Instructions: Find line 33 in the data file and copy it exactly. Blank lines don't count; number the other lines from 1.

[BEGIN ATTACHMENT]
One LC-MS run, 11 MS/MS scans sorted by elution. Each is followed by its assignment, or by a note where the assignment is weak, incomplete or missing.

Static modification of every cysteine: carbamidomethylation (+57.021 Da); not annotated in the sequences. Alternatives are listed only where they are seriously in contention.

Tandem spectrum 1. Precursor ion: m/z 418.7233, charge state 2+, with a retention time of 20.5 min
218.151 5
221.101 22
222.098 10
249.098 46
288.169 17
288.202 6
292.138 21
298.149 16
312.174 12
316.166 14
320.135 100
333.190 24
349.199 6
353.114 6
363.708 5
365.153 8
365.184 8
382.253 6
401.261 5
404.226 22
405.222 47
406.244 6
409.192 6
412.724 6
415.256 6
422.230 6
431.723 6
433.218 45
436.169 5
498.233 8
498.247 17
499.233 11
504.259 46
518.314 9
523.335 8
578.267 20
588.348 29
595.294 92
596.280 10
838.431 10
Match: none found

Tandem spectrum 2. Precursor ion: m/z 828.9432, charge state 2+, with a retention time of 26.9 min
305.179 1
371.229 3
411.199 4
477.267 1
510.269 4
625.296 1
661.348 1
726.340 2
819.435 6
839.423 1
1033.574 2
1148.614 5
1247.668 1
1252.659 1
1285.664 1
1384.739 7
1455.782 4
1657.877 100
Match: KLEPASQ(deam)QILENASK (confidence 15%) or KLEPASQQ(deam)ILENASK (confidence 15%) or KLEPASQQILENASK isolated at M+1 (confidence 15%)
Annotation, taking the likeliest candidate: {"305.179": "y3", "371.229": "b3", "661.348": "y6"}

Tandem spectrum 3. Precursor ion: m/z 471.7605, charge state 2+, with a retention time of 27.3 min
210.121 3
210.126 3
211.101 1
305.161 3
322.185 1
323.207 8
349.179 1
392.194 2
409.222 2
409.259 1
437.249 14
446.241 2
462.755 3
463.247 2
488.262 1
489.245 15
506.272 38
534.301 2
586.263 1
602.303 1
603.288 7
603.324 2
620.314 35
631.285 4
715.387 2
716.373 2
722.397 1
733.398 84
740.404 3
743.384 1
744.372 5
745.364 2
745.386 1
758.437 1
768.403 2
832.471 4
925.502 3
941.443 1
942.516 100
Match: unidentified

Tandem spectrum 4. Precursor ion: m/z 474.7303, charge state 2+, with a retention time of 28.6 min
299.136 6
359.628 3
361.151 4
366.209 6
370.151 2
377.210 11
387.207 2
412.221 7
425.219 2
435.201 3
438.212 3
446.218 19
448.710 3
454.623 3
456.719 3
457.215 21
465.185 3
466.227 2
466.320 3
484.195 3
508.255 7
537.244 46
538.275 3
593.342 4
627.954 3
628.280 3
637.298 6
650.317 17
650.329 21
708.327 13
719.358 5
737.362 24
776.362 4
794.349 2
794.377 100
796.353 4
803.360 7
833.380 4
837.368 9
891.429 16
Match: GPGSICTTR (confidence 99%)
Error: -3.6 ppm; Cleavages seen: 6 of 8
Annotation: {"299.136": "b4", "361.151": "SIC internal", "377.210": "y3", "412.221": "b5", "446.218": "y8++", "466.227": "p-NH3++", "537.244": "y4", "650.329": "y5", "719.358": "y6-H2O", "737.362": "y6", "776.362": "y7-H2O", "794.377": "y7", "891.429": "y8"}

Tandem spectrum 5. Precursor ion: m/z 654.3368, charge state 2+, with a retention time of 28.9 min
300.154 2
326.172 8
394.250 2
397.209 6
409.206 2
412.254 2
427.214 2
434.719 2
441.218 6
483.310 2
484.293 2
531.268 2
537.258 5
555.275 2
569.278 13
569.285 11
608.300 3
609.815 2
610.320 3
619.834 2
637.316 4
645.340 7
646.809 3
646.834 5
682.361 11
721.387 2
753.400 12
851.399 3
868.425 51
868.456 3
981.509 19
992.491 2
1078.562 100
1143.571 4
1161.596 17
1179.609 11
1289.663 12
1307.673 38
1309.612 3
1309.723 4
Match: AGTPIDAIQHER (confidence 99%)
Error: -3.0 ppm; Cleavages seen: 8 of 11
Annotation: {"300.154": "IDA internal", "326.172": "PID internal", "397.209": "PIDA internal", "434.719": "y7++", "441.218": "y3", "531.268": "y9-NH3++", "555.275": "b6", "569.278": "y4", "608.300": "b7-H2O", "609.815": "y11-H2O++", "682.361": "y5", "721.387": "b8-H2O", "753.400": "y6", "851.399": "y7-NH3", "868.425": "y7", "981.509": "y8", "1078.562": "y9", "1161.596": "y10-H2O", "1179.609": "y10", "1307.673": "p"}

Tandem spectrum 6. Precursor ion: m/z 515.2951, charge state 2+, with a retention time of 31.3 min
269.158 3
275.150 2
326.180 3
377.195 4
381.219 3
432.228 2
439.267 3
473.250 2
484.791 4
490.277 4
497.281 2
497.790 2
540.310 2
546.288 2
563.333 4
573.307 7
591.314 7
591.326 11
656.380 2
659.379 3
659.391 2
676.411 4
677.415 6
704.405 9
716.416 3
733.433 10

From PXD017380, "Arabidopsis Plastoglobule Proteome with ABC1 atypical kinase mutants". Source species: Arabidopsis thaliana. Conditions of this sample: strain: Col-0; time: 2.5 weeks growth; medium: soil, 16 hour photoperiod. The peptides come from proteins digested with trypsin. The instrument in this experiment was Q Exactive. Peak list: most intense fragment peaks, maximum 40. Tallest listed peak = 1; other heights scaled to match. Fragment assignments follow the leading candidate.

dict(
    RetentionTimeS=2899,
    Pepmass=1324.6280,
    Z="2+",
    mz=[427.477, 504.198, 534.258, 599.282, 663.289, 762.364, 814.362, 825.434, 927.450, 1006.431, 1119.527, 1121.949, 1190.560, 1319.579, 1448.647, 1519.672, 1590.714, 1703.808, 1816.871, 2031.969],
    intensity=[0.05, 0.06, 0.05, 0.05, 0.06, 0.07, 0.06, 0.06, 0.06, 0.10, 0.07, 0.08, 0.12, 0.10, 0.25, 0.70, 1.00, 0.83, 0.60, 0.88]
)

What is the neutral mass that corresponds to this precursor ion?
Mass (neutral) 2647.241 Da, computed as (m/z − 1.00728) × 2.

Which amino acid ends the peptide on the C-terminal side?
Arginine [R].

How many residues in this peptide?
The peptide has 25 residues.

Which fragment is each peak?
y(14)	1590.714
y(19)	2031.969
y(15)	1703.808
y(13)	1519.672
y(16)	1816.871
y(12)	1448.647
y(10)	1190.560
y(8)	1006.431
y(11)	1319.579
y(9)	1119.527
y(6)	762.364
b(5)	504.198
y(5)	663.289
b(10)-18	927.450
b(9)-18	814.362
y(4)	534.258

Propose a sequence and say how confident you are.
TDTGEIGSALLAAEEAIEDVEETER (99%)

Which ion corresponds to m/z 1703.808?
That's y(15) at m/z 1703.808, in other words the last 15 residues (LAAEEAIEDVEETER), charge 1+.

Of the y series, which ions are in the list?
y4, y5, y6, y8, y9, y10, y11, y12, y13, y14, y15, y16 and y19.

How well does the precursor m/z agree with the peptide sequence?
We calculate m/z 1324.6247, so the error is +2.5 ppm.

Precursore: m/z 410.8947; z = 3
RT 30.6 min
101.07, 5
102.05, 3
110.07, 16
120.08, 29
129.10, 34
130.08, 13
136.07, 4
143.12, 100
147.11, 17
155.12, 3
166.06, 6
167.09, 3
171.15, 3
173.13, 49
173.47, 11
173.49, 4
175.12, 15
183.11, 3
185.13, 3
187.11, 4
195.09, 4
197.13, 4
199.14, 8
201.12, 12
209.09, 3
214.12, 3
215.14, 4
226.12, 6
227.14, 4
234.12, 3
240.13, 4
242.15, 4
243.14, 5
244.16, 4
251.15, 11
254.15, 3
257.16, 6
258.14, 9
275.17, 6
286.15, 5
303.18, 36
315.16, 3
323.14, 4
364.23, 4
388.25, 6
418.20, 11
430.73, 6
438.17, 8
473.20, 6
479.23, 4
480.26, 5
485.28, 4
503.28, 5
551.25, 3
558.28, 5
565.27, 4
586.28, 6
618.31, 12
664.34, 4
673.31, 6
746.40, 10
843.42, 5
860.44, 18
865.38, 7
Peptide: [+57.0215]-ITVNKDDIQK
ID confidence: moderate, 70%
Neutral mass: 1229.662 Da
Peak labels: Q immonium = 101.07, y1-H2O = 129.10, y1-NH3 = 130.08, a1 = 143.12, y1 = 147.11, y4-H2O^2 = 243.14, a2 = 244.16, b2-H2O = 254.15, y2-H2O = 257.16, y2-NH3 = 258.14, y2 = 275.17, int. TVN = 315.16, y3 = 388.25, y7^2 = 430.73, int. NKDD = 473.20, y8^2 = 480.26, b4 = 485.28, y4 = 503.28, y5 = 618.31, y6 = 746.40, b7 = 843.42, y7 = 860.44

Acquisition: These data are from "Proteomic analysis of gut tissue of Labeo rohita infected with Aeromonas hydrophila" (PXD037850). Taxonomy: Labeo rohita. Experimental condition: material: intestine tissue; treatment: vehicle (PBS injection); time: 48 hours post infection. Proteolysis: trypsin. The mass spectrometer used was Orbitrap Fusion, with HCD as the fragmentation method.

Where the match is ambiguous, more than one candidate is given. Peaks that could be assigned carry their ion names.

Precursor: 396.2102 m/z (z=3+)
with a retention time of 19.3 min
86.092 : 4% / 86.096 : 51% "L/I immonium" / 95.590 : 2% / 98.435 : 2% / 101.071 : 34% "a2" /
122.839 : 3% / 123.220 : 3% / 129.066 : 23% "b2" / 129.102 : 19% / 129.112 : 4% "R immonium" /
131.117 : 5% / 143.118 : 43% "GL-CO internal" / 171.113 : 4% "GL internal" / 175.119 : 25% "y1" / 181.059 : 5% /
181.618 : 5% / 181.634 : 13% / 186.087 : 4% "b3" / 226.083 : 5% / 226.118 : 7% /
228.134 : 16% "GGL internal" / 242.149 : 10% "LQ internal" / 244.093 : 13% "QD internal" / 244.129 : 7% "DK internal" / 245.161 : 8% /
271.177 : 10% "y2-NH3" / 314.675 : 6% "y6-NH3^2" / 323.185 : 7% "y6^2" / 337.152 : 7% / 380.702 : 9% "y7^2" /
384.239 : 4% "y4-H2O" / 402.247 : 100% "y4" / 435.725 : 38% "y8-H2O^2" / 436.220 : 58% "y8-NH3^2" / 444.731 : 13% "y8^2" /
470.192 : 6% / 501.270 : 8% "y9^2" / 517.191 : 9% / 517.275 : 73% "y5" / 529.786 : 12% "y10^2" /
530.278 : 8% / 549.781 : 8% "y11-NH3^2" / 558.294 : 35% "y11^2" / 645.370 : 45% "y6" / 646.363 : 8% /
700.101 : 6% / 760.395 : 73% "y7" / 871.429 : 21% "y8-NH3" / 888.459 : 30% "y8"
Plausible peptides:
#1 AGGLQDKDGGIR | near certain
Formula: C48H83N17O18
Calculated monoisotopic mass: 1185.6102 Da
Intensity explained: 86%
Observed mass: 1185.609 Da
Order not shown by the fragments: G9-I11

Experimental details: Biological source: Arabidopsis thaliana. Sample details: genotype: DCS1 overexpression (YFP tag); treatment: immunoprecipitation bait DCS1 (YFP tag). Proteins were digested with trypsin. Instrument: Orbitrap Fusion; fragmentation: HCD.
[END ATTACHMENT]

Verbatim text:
498.233 8